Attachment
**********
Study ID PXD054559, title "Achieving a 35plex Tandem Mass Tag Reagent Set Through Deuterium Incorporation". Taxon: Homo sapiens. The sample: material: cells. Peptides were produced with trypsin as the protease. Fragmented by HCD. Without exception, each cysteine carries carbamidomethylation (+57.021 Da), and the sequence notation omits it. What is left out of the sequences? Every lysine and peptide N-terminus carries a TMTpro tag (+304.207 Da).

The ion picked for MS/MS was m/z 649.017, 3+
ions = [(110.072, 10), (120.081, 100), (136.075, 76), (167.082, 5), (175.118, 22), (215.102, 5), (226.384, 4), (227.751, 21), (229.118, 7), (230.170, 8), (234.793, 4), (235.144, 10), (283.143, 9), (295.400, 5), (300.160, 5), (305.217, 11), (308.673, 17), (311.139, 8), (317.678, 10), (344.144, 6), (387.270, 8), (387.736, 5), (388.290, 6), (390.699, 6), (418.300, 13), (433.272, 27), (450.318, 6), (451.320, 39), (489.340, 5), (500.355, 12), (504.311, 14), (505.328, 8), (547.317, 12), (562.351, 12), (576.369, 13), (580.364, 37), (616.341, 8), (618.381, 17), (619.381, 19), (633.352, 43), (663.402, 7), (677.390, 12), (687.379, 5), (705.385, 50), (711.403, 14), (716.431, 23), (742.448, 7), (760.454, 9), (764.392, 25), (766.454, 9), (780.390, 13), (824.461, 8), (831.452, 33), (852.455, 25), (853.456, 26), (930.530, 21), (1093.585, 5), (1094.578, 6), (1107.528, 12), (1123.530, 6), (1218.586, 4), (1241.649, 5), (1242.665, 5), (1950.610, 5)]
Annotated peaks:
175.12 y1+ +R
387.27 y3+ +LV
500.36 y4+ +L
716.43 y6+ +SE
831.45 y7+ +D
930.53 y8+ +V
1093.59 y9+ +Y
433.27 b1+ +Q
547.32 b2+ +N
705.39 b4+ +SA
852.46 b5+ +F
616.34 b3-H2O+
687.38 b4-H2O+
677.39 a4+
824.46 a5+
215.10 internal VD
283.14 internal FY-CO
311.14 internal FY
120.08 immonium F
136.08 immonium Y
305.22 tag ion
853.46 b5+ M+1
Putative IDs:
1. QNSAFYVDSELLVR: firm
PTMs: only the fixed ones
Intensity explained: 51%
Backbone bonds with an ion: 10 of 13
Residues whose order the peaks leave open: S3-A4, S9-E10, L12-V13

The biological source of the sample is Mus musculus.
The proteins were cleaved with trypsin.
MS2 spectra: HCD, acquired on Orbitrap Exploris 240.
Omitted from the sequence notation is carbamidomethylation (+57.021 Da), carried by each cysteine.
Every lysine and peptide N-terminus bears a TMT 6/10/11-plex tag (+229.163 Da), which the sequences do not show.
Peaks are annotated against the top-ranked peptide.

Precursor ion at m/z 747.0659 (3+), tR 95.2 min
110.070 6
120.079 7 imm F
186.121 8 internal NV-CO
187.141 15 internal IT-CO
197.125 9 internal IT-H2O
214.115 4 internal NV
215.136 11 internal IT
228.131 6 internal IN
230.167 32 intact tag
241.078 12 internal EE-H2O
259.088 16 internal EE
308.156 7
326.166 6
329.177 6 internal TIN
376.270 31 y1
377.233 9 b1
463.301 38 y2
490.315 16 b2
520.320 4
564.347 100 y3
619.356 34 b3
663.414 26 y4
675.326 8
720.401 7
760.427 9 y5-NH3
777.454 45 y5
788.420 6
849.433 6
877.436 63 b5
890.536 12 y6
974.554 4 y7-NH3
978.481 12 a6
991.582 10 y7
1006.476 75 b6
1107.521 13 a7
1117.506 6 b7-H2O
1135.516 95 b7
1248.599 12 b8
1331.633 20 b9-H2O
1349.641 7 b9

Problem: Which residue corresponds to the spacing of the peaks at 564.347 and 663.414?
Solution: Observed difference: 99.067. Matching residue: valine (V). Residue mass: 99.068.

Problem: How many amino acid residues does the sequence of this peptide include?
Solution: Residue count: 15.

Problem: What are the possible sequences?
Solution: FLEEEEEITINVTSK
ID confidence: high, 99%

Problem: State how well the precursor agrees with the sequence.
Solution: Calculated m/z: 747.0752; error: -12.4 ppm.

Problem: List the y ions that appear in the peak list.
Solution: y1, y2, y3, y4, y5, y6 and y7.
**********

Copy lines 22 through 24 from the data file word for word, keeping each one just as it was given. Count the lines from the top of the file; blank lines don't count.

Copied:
311.14 internal FY
120.08 immonium F
136.08 immonium Y